•  Make sure that the ground cover also needs proper spacing. You can play them in the triangular form groups with about a little space, approximately 12 inches gap between them. The measurements may vary depending on your space and the size of the area. 
  • It is important to know the square foot area of the garden to get an idea about the plant’s number. This will also reduce the chances of “mildew”(white powdery patches) on parts of verbena plants. 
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How do you spread Verbena?

Verbena grows well in good sunlight, well drained-moist soil but not overly watered soil type. A full day of sun exposure is important for a good verbena landscape, avoiding too much shade can let the growth cycle move unbothered. Verbena is a perennial plant and popular for the groundcovers, filling spaces, or hanging its beautiful branches with flowers in pots. To spread verbena better, trimming the plant short to one-fourth of its height can be beneficial. Make sure water reaches and spreads thoroughly to verbena. The hardiness in winter, that may appear and leads to difficulty in their survival, can be reduced by continuous pruning.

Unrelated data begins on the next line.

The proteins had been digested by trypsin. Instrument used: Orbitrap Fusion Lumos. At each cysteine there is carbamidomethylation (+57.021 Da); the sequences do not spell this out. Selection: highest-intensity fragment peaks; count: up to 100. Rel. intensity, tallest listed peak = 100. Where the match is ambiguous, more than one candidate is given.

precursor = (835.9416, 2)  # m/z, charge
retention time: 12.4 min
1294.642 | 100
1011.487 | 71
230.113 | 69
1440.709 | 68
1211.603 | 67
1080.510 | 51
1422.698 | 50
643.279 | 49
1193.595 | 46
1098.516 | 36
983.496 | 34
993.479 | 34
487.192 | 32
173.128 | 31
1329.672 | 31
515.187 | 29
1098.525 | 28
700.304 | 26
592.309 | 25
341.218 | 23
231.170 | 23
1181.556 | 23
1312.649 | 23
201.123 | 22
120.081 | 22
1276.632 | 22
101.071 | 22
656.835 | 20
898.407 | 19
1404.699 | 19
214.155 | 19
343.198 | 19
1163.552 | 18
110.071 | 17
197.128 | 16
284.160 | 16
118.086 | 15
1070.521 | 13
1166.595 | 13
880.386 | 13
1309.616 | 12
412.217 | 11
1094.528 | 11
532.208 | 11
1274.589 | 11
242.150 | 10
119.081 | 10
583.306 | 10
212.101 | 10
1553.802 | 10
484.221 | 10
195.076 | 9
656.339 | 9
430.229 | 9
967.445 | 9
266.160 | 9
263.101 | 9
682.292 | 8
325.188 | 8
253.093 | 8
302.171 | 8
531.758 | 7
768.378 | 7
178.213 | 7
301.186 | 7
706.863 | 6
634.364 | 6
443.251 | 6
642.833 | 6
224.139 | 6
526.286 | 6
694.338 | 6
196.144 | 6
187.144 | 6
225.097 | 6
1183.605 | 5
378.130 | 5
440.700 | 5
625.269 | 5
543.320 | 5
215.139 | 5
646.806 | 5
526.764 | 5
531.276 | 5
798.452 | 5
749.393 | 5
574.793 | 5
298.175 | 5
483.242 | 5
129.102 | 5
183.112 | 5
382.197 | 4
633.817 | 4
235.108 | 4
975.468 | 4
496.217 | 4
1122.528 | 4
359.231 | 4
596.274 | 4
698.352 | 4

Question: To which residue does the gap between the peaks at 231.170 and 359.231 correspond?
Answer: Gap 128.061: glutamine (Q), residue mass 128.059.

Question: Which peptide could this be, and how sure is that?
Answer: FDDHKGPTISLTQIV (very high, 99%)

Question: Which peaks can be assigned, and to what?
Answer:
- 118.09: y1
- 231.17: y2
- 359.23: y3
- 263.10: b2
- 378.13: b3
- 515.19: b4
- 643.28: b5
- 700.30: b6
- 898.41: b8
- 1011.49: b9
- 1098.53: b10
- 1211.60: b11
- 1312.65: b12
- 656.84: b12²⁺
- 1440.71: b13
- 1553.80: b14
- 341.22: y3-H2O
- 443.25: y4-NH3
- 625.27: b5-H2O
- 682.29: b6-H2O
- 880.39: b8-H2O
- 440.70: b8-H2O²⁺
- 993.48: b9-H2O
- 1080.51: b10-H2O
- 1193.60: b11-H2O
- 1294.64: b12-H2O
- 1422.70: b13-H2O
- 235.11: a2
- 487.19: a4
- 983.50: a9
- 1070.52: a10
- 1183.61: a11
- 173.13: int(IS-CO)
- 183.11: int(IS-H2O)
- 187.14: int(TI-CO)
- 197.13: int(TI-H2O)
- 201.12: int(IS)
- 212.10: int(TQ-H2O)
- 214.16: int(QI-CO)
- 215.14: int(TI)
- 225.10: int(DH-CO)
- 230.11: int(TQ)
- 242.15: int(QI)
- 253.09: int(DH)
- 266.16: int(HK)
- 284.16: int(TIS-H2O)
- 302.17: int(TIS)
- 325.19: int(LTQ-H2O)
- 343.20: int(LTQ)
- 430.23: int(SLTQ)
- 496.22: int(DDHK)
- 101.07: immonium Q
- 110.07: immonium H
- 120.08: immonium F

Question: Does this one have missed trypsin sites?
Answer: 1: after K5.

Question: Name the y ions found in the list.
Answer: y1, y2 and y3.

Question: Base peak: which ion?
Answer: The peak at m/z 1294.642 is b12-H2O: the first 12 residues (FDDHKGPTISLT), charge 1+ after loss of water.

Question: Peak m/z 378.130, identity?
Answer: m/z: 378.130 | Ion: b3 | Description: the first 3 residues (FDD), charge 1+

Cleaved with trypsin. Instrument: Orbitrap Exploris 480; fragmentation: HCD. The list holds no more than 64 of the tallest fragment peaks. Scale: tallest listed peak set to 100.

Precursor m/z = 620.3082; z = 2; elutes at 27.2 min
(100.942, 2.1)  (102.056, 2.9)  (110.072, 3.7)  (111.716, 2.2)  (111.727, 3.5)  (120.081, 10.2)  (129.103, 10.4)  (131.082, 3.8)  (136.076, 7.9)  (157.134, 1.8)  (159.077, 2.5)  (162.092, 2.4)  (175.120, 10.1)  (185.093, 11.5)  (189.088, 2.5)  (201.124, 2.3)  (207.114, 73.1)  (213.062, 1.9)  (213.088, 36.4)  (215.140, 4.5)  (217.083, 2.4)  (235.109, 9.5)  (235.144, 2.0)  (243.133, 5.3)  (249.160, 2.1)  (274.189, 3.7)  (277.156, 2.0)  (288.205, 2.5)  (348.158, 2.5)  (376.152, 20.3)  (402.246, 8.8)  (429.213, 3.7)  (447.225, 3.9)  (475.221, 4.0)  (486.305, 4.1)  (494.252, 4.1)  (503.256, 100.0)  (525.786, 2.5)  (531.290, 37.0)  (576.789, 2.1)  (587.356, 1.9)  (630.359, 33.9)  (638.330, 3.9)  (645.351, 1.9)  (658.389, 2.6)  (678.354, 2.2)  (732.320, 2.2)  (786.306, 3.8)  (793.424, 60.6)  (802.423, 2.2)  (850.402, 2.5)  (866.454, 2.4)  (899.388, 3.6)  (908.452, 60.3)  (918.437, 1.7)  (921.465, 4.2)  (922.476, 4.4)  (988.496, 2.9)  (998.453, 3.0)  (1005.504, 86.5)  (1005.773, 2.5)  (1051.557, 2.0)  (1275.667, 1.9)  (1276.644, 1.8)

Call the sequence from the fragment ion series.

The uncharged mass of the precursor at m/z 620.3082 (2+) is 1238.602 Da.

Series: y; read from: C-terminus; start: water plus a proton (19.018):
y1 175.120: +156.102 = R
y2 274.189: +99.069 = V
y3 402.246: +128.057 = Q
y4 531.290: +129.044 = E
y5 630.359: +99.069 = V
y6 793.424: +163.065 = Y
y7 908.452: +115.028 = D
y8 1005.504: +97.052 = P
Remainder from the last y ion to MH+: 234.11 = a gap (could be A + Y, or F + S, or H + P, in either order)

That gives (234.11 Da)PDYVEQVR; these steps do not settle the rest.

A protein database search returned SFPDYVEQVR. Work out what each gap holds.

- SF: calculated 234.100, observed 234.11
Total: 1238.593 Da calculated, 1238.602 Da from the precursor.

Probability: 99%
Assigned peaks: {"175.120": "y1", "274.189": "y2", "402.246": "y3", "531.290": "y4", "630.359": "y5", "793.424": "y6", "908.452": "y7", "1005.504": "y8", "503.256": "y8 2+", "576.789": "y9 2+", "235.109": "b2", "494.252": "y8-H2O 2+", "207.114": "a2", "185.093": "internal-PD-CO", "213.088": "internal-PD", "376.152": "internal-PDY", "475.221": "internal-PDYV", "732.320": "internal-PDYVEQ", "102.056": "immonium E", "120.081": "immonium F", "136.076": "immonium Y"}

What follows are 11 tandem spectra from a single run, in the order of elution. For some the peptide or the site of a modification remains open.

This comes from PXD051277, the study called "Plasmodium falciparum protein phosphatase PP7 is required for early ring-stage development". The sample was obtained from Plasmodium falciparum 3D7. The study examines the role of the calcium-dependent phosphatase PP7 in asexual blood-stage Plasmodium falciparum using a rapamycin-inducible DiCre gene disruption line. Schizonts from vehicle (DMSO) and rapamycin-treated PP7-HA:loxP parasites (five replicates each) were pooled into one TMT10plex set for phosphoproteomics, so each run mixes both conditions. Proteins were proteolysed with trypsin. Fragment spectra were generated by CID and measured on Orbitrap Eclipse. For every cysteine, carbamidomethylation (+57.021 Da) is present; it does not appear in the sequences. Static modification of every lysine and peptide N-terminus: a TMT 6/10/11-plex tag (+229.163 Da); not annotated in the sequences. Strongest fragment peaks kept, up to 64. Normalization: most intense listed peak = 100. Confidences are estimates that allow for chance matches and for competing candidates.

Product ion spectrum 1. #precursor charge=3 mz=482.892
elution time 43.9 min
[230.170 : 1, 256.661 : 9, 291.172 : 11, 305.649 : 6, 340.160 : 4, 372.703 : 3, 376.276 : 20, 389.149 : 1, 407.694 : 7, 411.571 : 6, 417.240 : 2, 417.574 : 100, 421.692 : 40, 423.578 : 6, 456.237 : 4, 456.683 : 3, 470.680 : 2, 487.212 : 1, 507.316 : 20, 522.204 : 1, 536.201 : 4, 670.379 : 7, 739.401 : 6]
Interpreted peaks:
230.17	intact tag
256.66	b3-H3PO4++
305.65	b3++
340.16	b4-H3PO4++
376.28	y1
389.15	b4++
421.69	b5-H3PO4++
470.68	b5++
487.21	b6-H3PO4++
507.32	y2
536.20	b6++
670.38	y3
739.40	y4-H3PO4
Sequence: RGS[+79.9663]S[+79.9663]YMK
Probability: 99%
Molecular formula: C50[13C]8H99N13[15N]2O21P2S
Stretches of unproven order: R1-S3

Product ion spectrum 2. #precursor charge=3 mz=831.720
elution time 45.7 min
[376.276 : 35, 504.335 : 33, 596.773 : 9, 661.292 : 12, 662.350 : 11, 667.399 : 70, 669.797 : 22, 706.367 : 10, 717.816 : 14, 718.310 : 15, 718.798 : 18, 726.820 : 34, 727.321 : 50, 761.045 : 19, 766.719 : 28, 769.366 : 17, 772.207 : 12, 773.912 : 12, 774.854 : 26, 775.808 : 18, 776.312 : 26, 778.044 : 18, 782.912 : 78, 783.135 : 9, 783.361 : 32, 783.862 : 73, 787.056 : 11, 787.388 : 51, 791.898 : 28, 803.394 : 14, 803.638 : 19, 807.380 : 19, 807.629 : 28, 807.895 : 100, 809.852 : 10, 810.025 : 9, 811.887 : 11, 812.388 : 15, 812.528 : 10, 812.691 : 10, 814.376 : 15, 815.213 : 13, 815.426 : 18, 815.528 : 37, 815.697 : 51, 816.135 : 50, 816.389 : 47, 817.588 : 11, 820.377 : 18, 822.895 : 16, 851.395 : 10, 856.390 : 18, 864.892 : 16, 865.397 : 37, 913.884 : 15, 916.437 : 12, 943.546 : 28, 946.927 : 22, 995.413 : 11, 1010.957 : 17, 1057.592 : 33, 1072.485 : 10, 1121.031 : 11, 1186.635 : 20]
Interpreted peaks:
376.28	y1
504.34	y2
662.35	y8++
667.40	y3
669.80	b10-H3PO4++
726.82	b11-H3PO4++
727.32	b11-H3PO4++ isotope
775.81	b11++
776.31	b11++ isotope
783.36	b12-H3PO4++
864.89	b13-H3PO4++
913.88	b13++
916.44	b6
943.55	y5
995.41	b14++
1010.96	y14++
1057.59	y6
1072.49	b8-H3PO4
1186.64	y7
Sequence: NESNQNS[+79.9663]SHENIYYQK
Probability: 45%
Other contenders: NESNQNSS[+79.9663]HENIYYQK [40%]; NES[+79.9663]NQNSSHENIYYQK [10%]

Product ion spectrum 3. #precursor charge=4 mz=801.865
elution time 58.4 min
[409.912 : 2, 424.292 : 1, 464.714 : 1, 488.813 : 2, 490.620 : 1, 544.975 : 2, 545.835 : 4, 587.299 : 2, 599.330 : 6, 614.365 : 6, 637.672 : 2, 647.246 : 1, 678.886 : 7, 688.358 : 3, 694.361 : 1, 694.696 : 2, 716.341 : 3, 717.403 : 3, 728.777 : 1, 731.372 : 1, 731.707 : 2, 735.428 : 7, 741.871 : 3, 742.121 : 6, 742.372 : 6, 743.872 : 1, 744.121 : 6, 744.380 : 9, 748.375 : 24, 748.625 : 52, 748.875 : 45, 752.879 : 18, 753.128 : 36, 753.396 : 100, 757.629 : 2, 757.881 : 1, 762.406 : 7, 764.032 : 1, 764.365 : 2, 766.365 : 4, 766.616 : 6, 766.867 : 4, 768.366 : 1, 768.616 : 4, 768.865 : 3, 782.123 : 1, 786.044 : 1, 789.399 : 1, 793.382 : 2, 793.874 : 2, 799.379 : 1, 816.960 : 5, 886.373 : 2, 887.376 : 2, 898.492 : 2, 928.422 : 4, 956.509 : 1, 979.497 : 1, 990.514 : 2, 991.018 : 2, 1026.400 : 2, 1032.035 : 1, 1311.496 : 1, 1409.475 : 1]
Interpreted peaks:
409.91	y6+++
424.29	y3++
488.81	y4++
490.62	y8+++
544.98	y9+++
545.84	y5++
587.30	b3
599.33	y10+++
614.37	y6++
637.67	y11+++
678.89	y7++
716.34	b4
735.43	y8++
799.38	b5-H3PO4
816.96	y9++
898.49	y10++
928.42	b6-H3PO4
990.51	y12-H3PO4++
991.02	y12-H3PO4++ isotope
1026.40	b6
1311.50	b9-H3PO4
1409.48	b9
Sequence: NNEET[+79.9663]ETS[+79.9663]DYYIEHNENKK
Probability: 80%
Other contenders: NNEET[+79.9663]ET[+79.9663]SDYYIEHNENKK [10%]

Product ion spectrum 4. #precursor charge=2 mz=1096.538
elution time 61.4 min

How to Grow and Care for Verbena?

As we have already made you aware of the water and soil conditions required for ‘great’ verbena groundcovers, other requirements are: 

Fertilizer: Adding a layer of organic fertilizer in mid to late springtime, don’t go for too many additions of fertilizers. The continuous fertilizers in the garden beds should be done during the planting times of verbena.